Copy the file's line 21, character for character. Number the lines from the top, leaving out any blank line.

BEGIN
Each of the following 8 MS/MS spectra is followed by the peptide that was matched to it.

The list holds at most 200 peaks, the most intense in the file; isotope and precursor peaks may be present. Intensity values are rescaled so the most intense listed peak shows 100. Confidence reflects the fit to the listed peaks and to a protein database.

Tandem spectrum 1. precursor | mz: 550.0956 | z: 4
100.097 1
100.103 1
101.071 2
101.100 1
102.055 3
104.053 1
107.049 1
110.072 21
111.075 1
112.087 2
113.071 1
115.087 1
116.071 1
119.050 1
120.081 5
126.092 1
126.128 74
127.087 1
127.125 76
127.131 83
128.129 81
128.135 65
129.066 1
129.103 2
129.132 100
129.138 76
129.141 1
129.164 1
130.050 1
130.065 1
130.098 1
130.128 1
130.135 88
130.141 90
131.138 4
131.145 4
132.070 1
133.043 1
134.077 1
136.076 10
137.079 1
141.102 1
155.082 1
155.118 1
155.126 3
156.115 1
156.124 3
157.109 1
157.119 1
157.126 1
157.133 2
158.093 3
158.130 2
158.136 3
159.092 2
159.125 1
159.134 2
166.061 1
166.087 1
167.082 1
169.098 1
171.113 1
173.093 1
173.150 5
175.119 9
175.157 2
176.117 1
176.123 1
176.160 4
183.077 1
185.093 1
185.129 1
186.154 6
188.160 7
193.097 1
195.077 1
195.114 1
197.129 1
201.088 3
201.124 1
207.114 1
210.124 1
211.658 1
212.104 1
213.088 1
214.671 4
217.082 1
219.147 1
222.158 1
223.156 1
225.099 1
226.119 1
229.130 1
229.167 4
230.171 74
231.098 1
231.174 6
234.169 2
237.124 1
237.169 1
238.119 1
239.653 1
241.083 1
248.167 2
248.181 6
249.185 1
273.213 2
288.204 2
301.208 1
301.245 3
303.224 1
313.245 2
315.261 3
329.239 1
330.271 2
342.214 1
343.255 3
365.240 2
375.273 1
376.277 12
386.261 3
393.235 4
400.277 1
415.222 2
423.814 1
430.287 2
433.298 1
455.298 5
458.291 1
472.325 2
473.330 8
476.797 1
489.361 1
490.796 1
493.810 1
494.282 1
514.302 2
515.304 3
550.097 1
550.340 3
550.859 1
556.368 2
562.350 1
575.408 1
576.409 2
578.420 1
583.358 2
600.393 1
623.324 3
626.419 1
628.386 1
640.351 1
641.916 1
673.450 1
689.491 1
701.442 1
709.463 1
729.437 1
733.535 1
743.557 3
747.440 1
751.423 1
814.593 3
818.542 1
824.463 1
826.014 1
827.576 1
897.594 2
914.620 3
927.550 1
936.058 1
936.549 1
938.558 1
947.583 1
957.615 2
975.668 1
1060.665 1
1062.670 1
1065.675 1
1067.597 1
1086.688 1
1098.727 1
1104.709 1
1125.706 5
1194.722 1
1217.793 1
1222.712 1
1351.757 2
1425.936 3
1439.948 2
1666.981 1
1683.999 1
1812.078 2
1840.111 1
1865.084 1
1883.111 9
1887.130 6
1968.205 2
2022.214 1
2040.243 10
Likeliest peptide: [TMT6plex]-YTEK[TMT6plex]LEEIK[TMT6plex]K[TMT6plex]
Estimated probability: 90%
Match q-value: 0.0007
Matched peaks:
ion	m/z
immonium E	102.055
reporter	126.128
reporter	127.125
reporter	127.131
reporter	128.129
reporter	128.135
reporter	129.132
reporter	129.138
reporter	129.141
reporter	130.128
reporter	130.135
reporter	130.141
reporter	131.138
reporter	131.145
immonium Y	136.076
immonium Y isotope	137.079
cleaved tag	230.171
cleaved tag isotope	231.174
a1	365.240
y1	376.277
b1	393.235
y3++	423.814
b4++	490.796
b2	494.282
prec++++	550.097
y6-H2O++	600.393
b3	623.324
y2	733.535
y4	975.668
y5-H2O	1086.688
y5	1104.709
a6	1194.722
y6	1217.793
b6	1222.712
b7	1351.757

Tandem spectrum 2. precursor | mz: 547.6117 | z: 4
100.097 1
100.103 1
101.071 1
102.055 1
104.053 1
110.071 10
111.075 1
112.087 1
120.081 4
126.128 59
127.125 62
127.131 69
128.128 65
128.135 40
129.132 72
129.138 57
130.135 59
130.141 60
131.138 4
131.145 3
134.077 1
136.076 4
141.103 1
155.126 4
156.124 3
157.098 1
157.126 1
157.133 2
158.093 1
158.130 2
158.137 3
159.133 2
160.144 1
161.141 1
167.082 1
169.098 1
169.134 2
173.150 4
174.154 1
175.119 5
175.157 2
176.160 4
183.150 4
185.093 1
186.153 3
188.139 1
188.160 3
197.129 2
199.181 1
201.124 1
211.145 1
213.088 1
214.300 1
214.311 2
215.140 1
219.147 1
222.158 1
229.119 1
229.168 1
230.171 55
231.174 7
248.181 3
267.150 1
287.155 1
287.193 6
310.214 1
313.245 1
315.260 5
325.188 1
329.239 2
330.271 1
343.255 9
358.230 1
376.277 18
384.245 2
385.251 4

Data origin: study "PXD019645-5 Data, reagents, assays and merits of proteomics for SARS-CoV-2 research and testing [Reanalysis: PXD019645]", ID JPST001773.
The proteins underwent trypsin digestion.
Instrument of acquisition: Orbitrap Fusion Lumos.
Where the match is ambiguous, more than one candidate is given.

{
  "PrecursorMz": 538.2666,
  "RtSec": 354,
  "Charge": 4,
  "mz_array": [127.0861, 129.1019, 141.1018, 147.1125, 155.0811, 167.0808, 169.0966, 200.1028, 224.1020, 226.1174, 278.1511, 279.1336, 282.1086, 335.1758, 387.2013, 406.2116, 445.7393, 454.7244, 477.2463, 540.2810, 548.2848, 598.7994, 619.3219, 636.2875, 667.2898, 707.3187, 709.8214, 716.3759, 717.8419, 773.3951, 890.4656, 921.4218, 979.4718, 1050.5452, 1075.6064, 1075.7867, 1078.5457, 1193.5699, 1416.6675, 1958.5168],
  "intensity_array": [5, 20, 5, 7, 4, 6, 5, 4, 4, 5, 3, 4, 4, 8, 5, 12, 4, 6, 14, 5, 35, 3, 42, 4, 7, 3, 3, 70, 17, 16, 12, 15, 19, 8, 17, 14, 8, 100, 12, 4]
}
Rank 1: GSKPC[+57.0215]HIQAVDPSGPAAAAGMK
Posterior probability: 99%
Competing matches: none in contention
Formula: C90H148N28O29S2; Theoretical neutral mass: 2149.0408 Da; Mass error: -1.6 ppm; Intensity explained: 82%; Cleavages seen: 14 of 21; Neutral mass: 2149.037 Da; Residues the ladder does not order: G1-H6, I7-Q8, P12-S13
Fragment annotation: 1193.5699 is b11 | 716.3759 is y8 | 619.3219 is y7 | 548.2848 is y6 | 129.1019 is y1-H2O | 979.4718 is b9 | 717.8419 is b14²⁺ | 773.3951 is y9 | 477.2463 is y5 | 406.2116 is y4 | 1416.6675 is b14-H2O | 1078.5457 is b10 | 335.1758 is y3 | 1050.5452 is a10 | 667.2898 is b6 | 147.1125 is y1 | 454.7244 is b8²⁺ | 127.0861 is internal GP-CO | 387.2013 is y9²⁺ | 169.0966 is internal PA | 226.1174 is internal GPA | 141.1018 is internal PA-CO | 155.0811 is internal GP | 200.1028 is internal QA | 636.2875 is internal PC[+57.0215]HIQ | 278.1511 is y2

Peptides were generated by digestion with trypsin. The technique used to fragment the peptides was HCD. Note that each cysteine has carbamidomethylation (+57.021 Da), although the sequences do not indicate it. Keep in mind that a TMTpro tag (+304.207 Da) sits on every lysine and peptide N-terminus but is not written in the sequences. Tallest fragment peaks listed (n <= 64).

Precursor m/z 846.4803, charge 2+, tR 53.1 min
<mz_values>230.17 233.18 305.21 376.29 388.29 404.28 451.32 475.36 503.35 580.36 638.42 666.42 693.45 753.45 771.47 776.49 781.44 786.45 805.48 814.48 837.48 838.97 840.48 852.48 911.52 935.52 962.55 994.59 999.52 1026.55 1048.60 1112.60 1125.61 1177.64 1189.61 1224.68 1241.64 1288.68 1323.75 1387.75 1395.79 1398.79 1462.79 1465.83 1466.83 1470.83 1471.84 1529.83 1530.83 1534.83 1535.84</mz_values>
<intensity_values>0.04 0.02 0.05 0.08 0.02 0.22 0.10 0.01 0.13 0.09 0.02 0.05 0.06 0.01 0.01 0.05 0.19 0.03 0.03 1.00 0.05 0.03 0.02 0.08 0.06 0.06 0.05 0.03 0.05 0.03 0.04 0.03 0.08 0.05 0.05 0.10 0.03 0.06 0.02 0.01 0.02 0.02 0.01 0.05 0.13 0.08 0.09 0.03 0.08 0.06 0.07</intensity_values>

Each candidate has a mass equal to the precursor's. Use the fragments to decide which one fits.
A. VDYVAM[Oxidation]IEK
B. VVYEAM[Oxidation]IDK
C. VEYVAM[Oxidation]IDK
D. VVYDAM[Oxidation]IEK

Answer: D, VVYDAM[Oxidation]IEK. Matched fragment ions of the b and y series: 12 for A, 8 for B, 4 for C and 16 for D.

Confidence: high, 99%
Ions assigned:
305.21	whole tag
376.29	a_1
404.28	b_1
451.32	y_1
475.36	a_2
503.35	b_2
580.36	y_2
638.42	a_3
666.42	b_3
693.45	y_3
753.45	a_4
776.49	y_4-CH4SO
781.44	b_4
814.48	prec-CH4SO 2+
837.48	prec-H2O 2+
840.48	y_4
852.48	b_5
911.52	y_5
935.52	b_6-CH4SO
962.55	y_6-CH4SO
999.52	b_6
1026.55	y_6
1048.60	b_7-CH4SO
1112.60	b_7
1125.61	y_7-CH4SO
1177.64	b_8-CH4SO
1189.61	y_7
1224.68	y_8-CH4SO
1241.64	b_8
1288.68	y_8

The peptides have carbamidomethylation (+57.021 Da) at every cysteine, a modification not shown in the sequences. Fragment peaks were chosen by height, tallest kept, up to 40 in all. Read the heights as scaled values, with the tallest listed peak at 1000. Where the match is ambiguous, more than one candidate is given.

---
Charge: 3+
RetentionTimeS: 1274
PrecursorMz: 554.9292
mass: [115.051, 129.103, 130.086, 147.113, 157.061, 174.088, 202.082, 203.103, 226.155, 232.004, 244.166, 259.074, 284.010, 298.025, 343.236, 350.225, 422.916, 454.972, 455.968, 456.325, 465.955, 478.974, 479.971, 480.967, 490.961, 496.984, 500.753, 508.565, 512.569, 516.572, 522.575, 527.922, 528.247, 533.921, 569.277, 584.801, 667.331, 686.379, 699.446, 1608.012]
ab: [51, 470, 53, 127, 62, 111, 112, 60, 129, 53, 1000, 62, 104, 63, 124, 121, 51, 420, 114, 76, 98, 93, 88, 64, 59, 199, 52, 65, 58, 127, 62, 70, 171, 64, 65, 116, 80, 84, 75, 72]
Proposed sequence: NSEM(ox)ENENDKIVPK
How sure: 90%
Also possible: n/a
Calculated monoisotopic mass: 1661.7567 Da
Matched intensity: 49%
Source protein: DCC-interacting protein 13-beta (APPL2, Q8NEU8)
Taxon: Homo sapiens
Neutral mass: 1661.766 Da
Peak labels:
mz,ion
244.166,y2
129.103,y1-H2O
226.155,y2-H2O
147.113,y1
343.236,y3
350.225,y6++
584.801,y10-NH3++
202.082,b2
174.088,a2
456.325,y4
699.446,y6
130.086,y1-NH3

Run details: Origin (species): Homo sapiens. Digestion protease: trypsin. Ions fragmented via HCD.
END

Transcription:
127.087 1